(d) if law or rule requires that the electronic records must be signed by electronic means, specify the type of electronic signature required, the manner and format in which the electronic signature must be affixed to the electronic record, and the identity of, or criteria that must be met, by any third party used by a person filing a document to facilitate the process;
(e) specify control processes and procedures as appropriate to ensure adequate preservation, disposition, integrity, security, confidentiality, and auditability of electronic records; and
(f) identify any other required attributes for electronic records that are specified for corresponding nonelectronic records or that are reasonably necessary under the circumstances.
(2) A state governmental agency that makes rules under this section shall submit copies of those rules, and any amendments to those rules, to the chief information officer established by Section 63F-1-201.
Agencies should refer questions about UETA to their counsel in the Attorney General’s Office.
See also “Uniform Electronic Transaction Act and Rulemaking” at http://www.rules.utah.gov/rulesnews/?p=870.
The Division of Administrative Rules has scheduled rulemaking training sessions for 2011. This training will be offered on the following dates:
- March 22, 2011;
- June 21, 2011;
- September 13, 2011; and
- November 22, 2011.
Morning sessions — 9 to noon — will introduce new rulewriters to the rulemaking process, but will also be a useful review for more experienced rulewriters. The discussion will include instructions for completing a rule analysis form and a five-year review form.
Afternoon sessions — 1:30 to 4:00 pm — will provide an introduction to eRules (the application agencies use to file administrative rules) including an overview of the major features.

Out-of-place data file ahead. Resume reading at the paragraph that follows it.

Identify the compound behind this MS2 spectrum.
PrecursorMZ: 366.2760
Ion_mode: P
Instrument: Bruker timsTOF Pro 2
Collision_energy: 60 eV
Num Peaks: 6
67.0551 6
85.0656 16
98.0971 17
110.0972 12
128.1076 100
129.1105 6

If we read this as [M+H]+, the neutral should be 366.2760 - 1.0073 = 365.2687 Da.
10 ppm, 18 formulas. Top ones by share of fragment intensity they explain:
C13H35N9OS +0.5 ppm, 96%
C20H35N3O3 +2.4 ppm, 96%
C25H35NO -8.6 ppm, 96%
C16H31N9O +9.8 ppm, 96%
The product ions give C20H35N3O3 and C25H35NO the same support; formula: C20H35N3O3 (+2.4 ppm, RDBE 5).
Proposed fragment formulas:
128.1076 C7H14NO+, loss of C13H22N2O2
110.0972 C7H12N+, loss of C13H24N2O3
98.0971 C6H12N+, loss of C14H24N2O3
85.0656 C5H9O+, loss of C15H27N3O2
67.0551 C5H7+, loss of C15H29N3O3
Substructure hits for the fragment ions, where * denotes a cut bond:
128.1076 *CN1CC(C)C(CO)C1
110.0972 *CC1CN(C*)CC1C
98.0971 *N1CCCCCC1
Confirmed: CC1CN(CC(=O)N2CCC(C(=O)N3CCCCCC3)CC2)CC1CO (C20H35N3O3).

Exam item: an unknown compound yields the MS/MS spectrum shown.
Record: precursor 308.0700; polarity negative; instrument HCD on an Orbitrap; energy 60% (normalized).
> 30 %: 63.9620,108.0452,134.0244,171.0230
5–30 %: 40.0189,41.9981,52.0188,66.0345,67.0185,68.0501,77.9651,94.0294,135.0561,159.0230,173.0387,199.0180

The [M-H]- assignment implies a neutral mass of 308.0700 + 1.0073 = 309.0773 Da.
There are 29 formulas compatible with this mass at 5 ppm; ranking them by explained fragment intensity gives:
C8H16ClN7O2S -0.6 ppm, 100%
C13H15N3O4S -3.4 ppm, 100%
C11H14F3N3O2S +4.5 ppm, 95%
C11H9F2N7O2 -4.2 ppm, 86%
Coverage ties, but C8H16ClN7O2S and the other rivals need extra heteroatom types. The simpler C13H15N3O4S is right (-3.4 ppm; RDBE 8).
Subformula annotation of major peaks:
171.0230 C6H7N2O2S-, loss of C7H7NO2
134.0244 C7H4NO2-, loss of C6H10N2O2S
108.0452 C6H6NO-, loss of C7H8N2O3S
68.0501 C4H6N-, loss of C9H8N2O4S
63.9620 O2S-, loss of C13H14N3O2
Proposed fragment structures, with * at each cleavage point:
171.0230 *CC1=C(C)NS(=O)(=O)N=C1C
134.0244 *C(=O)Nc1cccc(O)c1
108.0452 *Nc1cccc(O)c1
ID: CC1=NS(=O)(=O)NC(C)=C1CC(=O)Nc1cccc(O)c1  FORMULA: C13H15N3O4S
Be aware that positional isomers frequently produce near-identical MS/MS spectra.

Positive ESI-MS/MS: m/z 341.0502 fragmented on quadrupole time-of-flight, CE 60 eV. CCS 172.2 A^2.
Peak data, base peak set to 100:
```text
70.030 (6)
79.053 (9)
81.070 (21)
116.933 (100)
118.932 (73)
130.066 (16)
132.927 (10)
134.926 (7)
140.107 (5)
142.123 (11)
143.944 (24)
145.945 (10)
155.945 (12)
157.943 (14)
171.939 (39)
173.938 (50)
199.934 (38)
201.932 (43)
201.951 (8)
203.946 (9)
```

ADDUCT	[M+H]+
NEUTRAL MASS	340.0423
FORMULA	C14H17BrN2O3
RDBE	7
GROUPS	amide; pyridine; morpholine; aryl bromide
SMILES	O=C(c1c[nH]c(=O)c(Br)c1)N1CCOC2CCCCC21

All sessions will be held in the State Office Building, in room 4112.
Reservations for the training can be made by e-mailing your request to Sophia Manousakis at “smanousa” at “utah.gov”.
The Division has issued ERules for Agencies, an agency user manual for eRules. It is available from the eRules help page. It is available in HTML, PDF, and epub (for your ebook reader) editions.
On 06/22/2010, the Utah Supreme Court reminded state agencies about the rulemaking requirements found in Section 46-4-501. In Anderson v. Bell, the Court said:
The rulemaking requirement is critical; the statute does not authorize government agencies to make informal decisions on what type of transactions cannot be supported by electronic signatures outside of the rulemaking process of Title 63G.
Anderson v. Bell, 2010 UT 47, ¶ 23.
For more information, the Anderson case is available online at http://www.utcourts.gov/opinions/supopin/Anderson7062210.pdf. The Uniform Electronic Transactions Act is available online at http://le.utah.gov/UtahCode/section.jsp?code=46-4.
In 1983, the Federal District Court for the District of Utah addressed, as one of its issues, something related to the open-ended incorporation by reference issue discussed earlier. In Utah League of Insured Savings Associations v. Utah (555 F.Supp. 664 (D.Utah, 1983)) the court considered instances where the legislature makes another document the law of the state when it does not yet exist.
[S]ection 7-7-41 [--a state statute--] in effect grants to federal entities the power to make law for the State of Utah. As the section reads, no action by any state official or entity is required for these new rights, powers, privileges, benefits and immunities to be effective; they are operational solely by federal action. The broad provisions of section 7-7-41 grant to the federal government the power to make law for the State of Utah.